1.5 Agriculture is also responsible for 9.6% of EU GHG emissions, including 75% of the EU’s nitrous oxide (N2O) emissions from fertiliser applications and 49% of the EU’s methane (CH4) emissions. [3] In particular European livestock farming is a major contributor to global warming. This system is responsible for 85% of total GHG emissions from the agricultural sector or 12.8% of total GHG emissions if land use and land use change emissions are included. [4]

1.6 There are also significant costs from Nitrogen pollution – the European Nitrogen Assessment estimated costs of up to 320 Billion euros from Nitrogen losses to the environment in Europe, and noted the disruption to the nitrogen cycle from the livestock sector. [5]

1.7 The Commission proposes 3 types of greening measures – 7% ecological focus areas, crop diversification and maintaining grasslands. All these 3 measures have the potential to address the impacts outlined above but will be significantly more effective if they are strengthened. There must be a clear penalty scheme for non-compliance and greening must be mandatory for all farmers for whom the measure can be applicable, rather than for farms where greening measures are ‘suitable’ as in the current text.

1.8 Crop diversification: This is a key greening measure that must be strengthened to be a requirement for mandatory crop rotations including legumes. Crop rotations are recognised as basic good agronomic practice and their benefits for reducing pesticide use, improving soil quality and fixing nitrogen are well documented. In addition, rotations with legumes can play a key role in reducing Europe’s imports of proteins from tropical areas and related deforestation, emissions and loss of global biodiversity hotspots.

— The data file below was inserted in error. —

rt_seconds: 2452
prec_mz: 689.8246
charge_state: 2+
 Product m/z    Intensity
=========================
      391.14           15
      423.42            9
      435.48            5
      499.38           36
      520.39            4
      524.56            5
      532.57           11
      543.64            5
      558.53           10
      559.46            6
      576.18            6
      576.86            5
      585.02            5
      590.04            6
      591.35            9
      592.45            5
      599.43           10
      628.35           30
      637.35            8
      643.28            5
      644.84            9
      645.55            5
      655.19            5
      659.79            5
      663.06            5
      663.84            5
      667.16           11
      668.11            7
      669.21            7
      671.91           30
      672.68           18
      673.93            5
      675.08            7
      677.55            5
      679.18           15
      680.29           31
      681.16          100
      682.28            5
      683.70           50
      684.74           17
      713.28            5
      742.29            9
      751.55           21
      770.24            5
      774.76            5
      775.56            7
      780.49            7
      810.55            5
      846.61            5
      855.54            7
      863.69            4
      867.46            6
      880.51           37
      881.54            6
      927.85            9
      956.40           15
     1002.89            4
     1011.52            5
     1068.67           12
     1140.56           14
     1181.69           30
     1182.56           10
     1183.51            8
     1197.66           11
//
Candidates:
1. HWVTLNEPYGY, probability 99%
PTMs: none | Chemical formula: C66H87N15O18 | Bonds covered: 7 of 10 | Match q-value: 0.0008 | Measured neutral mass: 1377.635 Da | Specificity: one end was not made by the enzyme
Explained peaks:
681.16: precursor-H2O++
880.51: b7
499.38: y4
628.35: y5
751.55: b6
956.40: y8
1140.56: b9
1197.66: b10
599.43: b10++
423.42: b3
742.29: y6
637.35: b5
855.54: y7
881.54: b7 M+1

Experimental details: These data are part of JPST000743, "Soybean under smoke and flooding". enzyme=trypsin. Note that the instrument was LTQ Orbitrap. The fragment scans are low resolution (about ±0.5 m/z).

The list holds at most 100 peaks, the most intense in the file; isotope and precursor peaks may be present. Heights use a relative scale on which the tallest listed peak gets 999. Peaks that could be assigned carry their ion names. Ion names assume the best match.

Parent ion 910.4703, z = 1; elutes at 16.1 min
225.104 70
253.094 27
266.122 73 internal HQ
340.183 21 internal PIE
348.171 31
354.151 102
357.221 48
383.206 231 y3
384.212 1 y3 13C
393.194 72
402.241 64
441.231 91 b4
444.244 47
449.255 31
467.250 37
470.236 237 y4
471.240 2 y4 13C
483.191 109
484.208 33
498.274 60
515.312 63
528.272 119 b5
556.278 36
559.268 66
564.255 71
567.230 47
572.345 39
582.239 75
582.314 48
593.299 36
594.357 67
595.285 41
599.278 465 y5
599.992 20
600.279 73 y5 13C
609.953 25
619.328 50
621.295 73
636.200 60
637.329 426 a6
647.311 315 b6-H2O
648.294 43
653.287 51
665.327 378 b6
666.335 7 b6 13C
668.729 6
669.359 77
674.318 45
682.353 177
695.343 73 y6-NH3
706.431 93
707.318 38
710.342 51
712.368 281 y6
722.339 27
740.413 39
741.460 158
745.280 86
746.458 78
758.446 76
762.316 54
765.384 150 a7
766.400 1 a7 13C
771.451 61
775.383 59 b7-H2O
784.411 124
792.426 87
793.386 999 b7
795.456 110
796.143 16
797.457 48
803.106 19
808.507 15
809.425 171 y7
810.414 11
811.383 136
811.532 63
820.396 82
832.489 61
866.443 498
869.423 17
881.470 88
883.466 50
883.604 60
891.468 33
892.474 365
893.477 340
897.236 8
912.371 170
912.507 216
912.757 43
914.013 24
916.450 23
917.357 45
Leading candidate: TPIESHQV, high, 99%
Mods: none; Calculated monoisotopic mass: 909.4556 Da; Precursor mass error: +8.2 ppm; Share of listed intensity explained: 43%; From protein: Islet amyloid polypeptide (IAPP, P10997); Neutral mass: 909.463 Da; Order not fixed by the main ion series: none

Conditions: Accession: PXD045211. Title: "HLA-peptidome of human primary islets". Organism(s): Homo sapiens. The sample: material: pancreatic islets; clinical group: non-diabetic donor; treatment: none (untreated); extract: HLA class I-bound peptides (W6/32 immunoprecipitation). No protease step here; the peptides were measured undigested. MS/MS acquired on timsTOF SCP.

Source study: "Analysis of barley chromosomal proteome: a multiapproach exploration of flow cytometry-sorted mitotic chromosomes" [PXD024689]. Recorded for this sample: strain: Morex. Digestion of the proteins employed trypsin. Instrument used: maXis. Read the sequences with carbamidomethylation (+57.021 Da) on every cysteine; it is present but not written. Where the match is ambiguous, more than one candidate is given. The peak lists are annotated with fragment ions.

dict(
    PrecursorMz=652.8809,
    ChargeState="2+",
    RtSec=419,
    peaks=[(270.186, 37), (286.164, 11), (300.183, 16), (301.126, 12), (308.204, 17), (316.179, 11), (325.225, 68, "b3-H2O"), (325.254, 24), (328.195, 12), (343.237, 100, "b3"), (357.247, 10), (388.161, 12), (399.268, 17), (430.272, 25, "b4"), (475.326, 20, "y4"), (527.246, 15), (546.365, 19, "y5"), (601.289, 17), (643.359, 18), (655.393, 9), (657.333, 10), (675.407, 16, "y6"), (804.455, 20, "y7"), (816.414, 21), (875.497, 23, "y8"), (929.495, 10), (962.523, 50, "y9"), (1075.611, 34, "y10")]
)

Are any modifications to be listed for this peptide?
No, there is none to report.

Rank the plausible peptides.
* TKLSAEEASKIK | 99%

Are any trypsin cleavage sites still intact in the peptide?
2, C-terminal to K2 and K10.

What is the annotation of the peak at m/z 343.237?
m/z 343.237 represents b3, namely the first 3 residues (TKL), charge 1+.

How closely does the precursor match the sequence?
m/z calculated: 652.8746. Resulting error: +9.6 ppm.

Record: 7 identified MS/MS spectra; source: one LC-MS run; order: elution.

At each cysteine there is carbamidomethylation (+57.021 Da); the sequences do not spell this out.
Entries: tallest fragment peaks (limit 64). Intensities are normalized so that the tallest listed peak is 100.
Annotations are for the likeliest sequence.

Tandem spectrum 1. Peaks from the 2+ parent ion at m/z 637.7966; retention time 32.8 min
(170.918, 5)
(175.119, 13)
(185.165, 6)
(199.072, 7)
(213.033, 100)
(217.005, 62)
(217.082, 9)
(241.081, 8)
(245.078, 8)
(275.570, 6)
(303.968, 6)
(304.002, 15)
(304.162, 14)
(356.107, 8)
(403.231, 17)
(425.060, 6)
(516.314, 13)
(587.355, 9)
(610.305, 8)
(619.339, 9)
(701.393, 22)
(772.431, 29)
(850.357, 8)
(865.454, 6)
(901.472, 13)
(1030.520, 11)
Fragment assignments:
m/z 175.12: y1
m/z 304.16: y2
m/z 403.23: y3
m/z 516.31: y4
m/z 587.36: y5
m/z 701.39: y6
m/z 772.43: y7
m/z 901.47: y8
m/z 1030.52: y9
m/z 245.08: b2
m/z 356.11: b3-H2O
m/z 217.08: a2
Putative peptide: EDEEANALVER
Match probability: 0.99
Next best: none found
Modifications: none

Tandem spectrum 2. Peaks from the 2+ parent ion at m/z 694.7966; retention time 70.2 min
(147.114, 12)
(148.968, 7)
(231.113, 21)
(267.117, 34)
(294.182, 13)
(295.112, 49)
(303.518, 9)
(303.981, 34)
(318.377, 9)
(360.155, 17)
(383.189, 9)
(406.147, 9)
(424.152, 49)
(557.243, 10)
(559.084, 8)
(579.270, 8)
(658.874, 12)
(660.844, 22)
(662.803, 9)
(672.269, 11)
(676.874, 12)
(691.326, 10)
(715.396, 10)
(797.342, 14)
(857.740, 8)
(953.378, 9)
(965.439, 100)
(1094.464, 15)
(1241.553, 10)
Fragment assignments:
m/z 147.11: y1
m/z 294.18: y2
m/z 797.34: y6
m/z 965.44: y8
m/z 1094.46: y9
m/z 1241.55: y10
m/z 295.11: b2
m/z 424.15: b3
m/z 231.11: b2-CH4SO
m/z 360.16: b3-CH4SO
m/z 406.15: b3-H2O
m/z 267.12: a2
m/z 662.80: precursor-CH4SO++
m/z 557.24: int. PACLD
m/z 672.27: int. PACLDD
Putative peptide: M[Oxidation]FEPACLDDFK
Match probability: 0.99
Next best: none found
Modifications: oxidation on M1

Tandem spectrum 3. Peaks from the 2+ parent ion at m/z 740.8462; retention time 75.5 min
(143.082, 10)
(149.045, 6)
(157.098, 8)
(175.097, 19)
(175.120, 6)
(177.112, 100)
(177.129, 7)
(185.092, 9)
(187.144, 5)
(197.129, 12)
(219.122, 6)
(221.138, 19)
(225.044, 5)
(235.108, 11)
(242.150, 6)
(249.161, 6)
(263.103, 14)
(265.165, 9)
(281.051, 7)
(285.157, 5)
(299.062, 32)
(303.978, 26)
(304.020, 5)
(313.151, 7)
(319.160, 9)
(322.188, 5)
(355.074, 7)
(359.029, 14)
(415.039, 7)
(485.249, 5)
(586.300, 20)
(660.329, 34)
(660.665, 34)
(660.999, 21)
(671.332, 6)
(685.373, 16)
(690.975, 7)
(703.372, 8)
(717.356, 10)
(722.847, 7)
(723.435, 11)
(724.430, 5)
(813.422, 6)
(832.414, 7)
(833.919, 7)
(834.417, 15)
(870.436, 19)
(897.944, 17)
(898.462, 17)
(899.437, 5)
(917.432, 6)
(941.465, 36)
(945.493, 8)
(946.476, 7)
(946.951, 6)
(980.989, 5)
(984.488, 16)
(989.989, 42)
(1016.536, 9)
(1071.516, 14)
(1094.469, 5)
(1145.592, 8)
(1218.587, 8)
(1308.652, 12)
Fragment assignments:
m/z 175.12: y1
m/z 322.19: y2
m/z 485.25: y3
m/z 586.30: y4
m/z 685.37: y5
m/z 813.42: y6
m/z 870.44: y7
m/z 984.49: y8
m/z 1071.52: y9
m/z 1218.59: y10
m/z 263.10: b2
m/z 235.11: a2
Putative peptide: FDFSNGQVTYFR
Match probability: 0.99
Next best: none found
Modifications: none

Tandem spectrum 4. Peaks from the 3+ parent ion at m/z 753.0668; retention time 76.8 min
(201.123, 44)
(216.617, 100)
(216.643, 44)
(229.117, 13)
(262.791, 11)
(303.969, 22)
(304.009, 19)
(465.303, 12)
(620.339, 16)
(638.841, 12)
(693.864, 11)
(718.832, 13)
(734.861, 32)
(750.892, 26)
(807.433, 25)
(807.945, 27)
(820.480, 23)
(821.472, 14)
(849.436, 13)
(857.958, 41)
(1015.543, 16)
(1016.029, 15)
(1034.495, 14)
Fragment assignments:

1.9 Crop rotation builds good soil structure, increases organic matter and water provision, resulting in a higher yield. Crop rotation, especially performed with nitrogen-fixating rotation crops, can reduce the input of fertilizers and so reduce pollution by nitrogen; a high nitrogen-supply has been found to contribute to soil organic matter depletion pointing to the role of high N-fertilizer use as a reason for carbon depletion [6] . Crop rotation, especially combined with conservation tillage, will lead to higher soil-carbon content and so contribute to combating climate change. [7]

1.10 Crop rotations with cover crops can also provide extra cash crops for farms. The European Commission found that some farmers practice rotations for the benefits to extra income and soils but despite existing scientific evidence on the benefits many farmers continue to practice simplified rotations as it tends to be economically safer and agronomically feasible in most cases. A study by the European Commission aimed at providing as complete and accurate a picture as possible of crop rotation practices in the European Union and their environmental impacts found that diversified multi annual crop rotations of more than 3 botanical families have multiple environmental as well as agronomic benefits. [8] The study recommended implementing multiple measures to boost crop rotations across the EU. Therefore it is clear that crop rotations can be a win-win measure for both farmers and the environment.

1.11 Crop rotations with legumes will also play a key role in reducing Europe's impact on deforestation, climate emissions and loss of biodiversity arising from our imports of soy, by providing a reliable supply of alternative proteins for animal feed. Research conducted by Friends of the Earth with stakeholders in the livestock and feed sector showed that a major barrier to farmers using more European protein crops is a lack of adequate and sustained supply. With global animal feed prices rapidly increasing, it is essential that this round of CAP reform kick starts the European market for proteins.